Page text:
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    ABSTRACT: Cocaine-induced psychomotor stimulation may be mediated by metabolic hypofrontality and modification of brain functional connectivity. Functional connectivity refers to the pattern of relationships among brain regions, and one way to evaluate this pattern is using interactivity correlations of the metabolic marker cytochrome oxidase among different regions. This is the first study of how repeated cocaine modifies: (1) mean cytochrome oxidase activity in neural areas using quantitative enzyme histochemistry, and (2) functional connectivity among brain regions using inter-correlations of cytochrome oxidase activity. Rats were injected with 15 mg/kg i.p. cocaine or saline for 5 days, which lead to cocaine-enhanced total locomotion. Mean cytochrome oxidase activity was significantly decreased in cocaine-treated animals in the superficial dorsal and lateral frontal cortical association areas Fr2 and Fr3 when compared to saline-treated animals. Functional connectivity showed that the cytochrome oxidase activity of the noradrenergic locus coeruleus and the infralimbic cortex were positively inter-correlated in cocaine but not in control rats. Positive cytochrome oxidase activity inter-correlations were also observed between the dopaminergic substantia nigra compacta and Fr2 and Fr3 areas and the lateral orbital cortex in cocaine-treated animals. In contrast, cytochrome oxidase activity in the interpeduncular nucleus was negatively correlated with that of Fr2, anterior insular cortex, and lateral orbital cortex in saline but not in cocaine groups. After repeated cocaine specific prefrontal areas became hypometabolic and their functional connectivity changed in networks involving noradrenergic and dopaminergic brainstem nuclei. We suggest that this pattern of hypofrontality and altered functional connectivity may contribute to cocaine-induced psychomotor stimulation.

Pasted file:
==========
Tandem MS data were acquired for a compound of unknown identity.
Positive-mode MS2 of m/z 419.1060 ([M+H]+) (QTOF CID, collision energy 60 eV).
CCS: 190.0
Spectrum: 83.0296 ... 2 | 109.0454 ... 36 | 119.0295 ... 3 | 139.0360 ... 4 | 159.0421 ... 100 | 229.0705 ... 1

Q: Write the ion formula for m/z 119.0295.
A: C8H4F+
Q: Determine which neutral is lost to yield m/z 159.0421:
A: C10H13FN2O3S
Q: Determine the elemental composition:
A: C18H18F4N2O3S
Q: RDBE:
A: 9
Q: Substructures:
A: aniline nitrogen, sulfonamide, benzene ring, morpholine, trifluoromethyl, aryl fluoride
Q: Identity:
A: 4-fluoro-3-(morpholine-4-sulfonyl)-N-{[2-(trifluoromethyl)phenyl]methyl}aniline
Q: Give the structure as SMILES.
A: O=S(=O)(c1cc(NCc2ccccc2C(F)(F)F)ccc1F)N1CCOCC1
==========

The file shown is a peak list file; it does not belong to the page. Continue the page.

Full-text · Article · Jan 2014 · Brain research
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    • "Ongoing maturation of PFC in adolescents and PFC function impairments have been associated with a greater risk of developing substance use disorders (Chambers et al., 2003). For instance, abstinent cocaine abusers show less activation of the lateral PFC (Bolla et al., 2004). Rats selfadminister cocaine directly into mPFC, and this effect is attenuated by the lesion of dopamine neurons by 6-hydroxydopamine (Goeders and Smith, 1986). "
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    ABSTRACT: Drug dependence is a major health problem in adults and has been recognized as a significant problem in adolescents. We previously demonstrated that repeated treatment with a behaviorally sensitizing dose of ethanol in adult mice induced tolerance or no sensitization in adolescents and that repeated ethanol-treated adolescents expressed lower Fos and Egr-1 expression than adult mice in the prefrontal cortex (PFC). In the present work, we investigated the effects of acute and repeated ethanol administration on cyclic adenosine monophosphate (cAMP) response element-binding protein (CREB) DNA-binding activity using the electrophoretic mobility shift assay (EMSA) and the phosphorylated CREB (pCREB)/CREB ratio using immunoblotting in both the PFC and hippocampus in adolescent and adult mice. Adult mice exhibited typical locomotor sensitization after 15 days of daily treatment with 2.0 g/kg ethanol, whereas adolescent mice did not exhibit sensitization. Overall, adolescent mice displayed lower CREB binding activity in the PFC compared with adult mice, whereas opposite effects were observed in the hippocampus. The present results indicate that ethanol exposure induces significant and differential neuroadaptive changes in CREB DNA-binding activity in the PFC and hippocampus in adolescent mice compared with adult mice. These differential molecular changes may contribute to the blunted ethanol-induced behavioral sensitization observed in adolescent mice.